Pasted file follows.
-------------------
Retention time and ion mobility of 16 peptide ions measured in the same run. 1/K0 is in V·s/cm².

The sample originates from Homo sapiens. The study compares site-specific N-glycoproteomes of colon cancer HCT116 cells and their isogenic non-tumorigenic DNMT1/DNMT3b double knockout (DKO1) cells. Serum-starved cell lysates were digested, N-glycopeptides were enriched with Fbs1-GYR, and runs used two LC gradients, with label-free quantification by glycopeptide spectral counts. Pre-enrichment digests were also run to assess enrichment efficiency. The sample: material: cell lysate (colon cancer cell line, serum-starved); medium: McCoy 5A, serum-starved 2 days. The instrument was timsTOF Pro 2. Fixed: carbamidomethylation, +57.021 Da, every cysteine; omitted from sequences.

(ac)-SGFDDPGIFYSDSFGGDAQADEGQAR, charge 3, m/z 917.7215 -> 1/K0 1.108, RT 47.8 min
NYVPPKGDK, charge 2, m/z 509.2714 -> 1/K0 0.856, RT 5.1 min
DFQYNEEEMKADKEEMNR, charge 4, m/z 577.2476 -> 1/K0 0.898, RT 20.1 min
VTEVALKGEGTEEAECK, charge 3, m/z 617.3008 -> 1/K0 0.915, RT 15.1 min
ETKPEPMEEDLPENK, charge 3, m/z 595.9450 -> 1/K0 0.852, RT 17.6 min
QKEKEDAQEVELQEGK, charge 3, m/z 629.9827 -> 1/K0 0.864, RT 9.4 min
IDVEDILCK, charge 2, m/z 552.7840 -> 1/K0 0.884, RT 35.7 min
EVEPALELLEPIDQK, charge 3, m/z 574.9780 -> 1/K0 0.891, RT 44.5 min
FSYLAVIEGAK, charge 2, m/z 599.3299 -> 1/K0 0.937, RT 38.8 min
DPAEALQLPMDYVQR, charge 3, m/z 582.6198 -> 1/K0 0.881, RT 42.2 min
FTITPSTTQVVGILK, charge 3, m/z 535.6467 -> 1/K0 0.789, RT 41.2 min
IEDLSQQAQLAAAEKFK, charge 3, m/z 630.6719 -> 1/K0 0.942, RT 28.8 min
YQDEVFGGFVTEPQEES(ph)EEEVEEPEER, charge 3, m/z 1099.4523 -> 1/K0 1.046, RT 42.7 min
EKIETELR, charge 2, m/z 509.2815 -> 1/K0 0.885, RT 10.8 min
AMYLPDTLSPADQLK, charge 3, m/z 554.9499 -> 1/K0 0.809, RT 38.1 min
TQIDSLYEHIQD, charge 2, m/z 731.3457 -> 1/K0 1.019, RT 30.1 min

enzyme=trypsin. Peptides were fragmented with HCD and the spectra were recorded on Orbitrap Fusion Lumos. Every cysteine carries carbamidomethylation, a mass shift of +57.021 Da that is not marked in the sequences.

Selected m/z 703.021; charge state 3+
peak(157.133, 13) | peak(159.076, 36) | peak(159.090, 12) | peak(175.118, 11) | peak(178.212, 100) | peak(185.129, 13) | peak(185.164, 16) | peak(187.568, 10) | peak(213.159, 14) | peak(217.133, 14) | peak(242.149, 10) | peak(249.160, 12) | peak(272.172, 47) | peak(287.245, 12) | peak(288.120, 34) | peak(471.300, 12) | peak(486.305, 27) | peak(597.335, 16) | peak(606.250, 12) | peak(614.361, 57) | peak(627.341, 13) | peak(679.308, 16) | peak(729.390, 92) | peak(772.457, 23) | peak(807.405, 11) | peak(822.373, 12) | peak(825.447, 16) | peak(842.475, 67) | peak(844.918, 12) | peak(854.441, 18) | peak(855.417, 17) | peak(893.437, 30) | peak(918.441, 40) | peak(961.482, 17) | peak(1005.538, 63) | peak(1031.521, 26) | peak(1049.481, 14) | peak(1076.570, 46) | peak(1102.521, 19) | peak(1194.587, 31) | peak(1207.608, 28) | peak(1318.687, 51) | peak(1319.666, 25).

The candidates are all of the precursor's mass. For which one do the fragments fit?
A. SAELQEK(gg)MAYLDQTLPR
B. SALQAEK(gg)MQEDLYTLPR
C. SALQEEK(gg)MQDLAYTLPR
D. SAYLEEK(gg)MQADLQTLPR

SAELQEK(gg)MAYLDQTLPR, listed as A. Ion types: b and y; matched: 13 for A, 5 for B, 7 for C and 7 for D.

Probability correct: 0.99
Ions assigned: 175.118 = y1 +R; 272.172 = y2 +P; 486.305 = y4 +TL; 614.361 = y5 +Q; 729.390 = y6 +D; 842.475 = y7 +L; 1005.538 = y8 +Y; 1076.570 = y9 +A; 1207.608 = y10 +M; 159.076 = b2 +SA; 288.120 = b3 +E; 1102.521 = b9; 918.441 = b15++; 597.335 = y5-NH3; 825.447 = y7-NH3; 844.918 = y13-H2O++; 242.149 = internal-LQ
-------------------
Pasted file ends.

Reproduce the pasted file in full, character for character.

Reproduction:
Retention time and ion mobility of 16 peptide ions measured in the same run. 1/K0 is in V·s/cm².

The sample originates from Homo sapiens. The study compares site-specific N-glycoproteomes of colon cancer HCT116 cells and their isogenic non-tumorigenic DNMT1/DNMT3b double knockout (DKO1) cells. Serum-starved cell lysates were digested, N-glycopeptides were enriched with Fbs1-GYR, and runs used two LC gradients, with label-free quantification by glycopeptide spectral counts. Pre-enrichment digests were also run to assess enrichment efficiency. The sample: material: cell lysate (colon cancer cell line, serum-starved); medium: McCoy 5A, serum-starved 2 days. The instrument was timsTOF Pro 2. Fixed: carbamidomethylation, +57.021 Da, every cysteine; omitted from sequences.

(ac)-SGFDDPGIFYSDSFGGDAQADEGQAR, charge 3, m/z 917.7215 -> 1/K0 1.108, RT 47.8 min
NYVPPKGDK, charge 2, m/z 509.2714 -> 1/K0 0.856, RT 5.1 min
DFQYNEEEMKADKEEMNR, charge 4, m/z 577.2476 -> 1/K0 0.898, RT 20.1 min
VTEVALKGEGTEEAECK, charge 3, m/z 617.3008 -> 1/K0 0.915, RT 15.1 min
ETKPEPMEEDLPENK, charge 3, m/z 595.9450 -> 1/K0 0.852, RT 17.6 min
QKEKEDAQEVELQEGK, charge 3, m/z 629.9827 -> 1/K0 0.864, RT 9.4 min
IDVEDILCK, charge 2, m/z 552.7840 -> 1/K0 0.884, RT 35.7 min
EVEPALELLEPIDQK, charge 3, m/z 574.9780 -> 1/K0 0.891, RT 44.5 min
FSYLAVIEGAK, charge 2, m/z 599.3299 -> 1/K0 0.937, RT 38.8 min
DPAEALQLPMDYVQR, charge 3, m/z 582.6198 -> 1/K0 0.881, RT 42.2 min
FTITPSTTQVVGILK, charge 3, m/z 535.6467 -> 1/K0 0.789, RT 41.2 min
IEDLSQQAQLAAAEKFK, charge 3, m/z 630.6719 -> 1/K0 0.942, RT 28.8 min
YQDEVFGGFVTEPQEES(ph)EEEVEEPEER, charge 3, m/z 1099.4523 -> 1/K0 1.046, RT 42.7 min
EKIETELR, charge 2, m/z 509.2815 -> 1/K0 0.885, RT 10.8 min
AMYLPDTLSPADQLK, charge 3, m/z 554.9499 -> 1/K0 0.809, RT 38.1 min
TQIDSLYEHIQD, charge 2, m/z 731.3457 -> 1/K0 1.019, RT 30.1 min

enzyme=trypsin. Peptides were fragmented with HCD and the spectra were recorded on Orbitrap Fusion Lumos. Every cysteine carries carbamidomethylation, a mass shift of +57.021 Da that is not marked in the sequences.

Selected m/z 703.021; charge state 3+
peak(157.133, 13) | peak(159.076, 36) | peak(159.090, 12) | peak(175.118, 11) | peak(178.212, 100) | peak(185.129, 13) | peak(185.164, 16) | peak(187.568, 10) | peak(213.159, 14) | peak(217.133, 14) | peak(242.149, 10) | peak(249.160, 12) | peak(272.172, 47) | peak(287.245, 12) | peak(288.120, 34) | peak(471.300, 12) | peak(486.305, 27) | peak(597.335, 16) | peak(606.250, 12) | peak(614.361, 57) | peak(627.341, 13) | peak(679.308, 16) | peak(729.390, 92) | peak(772.457, 23) | peak(807.405, 11) | peak(822.373, 12) | peak(825.447, 16) | peak(842.475, 67) | peak(844.918, 12) | peak(854.441, 18) | peak(855.417, 17) | peak(893.437, 30) | peak(918.441, 40) | peak(961.482, 17) | peak(1005.538, 63) | peak(1031.521, 26) | peak(1049.481, 14) | peak(1076.570, 46) | peak(1102.521, 19) | peak(1194.587, 31) | peak(1207.608, 28) | peak(1318.687, 51) | peak(1319.666, 25).

The candidates are all of the precursor's mass. For which one do the fragments fit?
A. SAELQEK(gg)MAYLDQTLPR
B. SALQAEK(gg)MQEDLYTLPR
C. SALQEEK(gg)MQDLAYTLPR
D. SAYLEEK(gg)MQADLQTLPR

SAELQEK(gg)MAYLDQTLPR, listed as A. Ion types: b and y; matched: 13 for A, 5 for B, 7 for C and 7 for D.

Probability correct: 0.99
Ions assigned: 175.118 = y1 +R; 272.172 = y2 +P; 486.305 = y4 +TL; 614.361 = y5 +Q; 729.390 = y6 +D; 842.475 = y7 +L; 1005.538 = y8 +Y; 1076.570 = y9 +A; 1207.608 = y10 +M; 159.076 = b2 +SA; 288.120 = b3 +E; 1102.521 = b9; 918.441 = b15++; 597.335 = y5-NH3; 825.447 = y7-NH3; 844.918 = y13-H2O++; 242.149 = internal-LQ